Want to know who’s going to spend mega-millions on 30-seconds of your Super Bowl viewing pleasure this season? Well I did, and an early peek at Super Bowl XLVIII’s confirmed buyers are somewhat expected…
Anheuser-Busch InBev (while its the exclusive beer advertiser through 2015, I still love these ads)
Butterfinger (Nestle) – Creative plans to promote the new Butterfinger Peanut Butter Cups. I’m drooling already 😉
Chevrolet (GM) – GM sat out in 2013 Super Bowl but has bought time this year… maybe a reflection on a loss of sales from not advertising?
Doritos (PepsiCo Frito-Lay) – “Crash the Super Bowl” contest returns for its eight year in a row but with a new twist – entries are open to people in all 46 countries where chips are sold. Creators of the winning ads will get the chance to work on the set of “Marvel’s The Avengers: Age of Ultron”
GoDaddy.com – Two 30-second spots, one in each half featuring spokesperson Danica Patrick
Hyandai Motor America – Two commercials lead by Innocean
Intuit – The winner of a contest for small businesses will have this 30-second ad spot
Jaguar – FIRST Super Bowl for this brand. Can’t wait to see what they come up with!
Mars – Currently holding a shootout to determine if Snickers or M&Ms will have the best creative spot – and therefore have the air time in the Super Bowl
PepsiCo Beverages – Two 30-second ads and the Halftime Sponsor
Wonderful Pistachios – 30-second ad which may be split into 15-second spots
Stay tuned to see who teases their creative in the coming months… possible YouTube leak?
According to a New York Times article, Water for Life (with help from agency DDB New York) dared New Yorkers to drink up water from subway stations and other polluted sources in Brooklyn to raise awareness for its cause to provide fresh water to villages in developing countries.
Unfortunately, some donors are beginning to tune out or get angry because of the constant bombardment of charities asking for our dollars – in the mail, at the grocery store/department store, on TV and online. In fact, the number of registered nonprofit organizations rose by more than 21 percent to 1.58 million from 2001 to 20011 (National Center for Charitable Statistics).
Focus groups conducted by Public Agenda found that too-frequent mailings and aggressive telemarketing led to “a high level of annoyance” among donors. And that report was published in 2005, a year before Twitter enabled charities to send 140-character fund-raising appeals. A recent study examining 55 nonprofit organizations found the volume of email appeals received by typical subscribers jumped about 16 percent from 2011 to 2012. Sarah DiJulio, principal of M & R Strategic Services, which conducted the study, said that one way nonprofit organizations broke through the clutter was “just to send more messages all the time.”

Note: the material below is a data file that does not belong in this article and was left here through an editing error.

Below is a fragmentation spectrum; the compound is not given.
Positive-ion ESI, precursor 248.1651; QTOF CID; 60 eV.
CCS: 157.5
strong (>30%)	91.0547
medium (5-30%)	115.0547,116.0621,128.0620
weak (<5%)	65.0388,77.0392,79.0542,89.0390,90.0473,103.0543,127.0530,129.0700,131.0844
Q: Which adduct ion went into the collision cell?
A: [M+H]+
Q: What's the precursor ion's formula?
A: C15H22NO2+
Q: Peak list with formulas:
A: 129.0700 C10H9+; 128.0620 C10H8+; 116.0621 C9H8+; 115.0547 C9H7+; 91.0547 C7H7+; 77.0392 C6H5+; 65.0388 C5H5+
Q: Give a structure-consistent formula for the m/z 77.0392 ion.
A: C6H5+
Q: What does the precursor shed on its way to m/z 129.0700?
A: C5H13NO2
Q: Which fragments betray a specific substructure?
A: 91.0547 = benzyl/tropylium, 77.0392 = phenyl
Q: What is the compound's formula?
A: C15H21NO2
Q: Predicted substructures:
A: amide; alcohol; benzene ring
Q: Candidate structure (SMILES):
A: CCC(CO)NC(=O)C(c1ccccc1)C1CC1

So does that mean nonprofits need to get crazy and wacky? Or have big agency resources to make a creative message? Probably not. For some campaigns the unconventional marketing has succeeded in getting attention and donations, but many more have been successful using consistent messaging and traditional tactics.
Historically, the 1891 deployment of the Salvation Army’s bell ringers during the Christmas season was one of the first guerrilla marketing campaigns by a charity. As was the introduction of Christmas Seals in 1907 by the American Lung Association.
Then, some brands are trying to connect with donors by using trends like “WTF?” which can be attention getting but not necessarily effective for your message… In this case, WTF refers to What the Fact?/historic sites in Canada or Where’s the Funding?/ Humane Society of the US.
In a great bit of advice, one marketer commented:
“Anything you do has to be true to the tone of the cause that you are advertising for. When you say ‘WTF?’ and it’s art, I get a real good connection. Art always challenges people. If you said WTF? for giving shots to children in Africa, I think your shock value is going to override your message.”
While it can be exciting to have a big agency on board to help with marketing, its not necessary to engage audiences to care about your cause and communicate effectively.
What has been your favorite nonprofit campaign? Which nonprofit campaign was the most shocking to you?
One of my many marketing trends focused newsletters had this article about 8 effective email strategies backed by research… which is always an area we strive to improve communications with clients… but what really caught my attention was their first rule – Not to personalize an email with the recipients name. The reasoning was solid enough:
In fact, research by Temple’s Fox School of Business suggests that this particular kind of personalization could be harmful.
Given the high level of cyber security concerns about phishing, identity theft, and credit card fraud, many consumers would be wary of emails, particularly those with personal greetings.
However, I still feel strongly that personalization in an email message can enhance your customer relations. Consider segmenting your list further by how long they’ve been opt-in, long standing customers would expect you know their name and product preferences.
Second email rule to consider is subject length. Lengthy headlines (over 70 characters) are great for pulling your audience to click-through while short headlines (under 49 characters) tested best for open rate.
In fact, Adestra found that subject lines fewer than 10 characters long had an open rate of 58%.
Either way you go, just be sure to avoid the “Marketers dead zone of subject length. Yeah, for some reason 60-70 characters gets no increase in either clicks or open rate, so either go long or cut it short.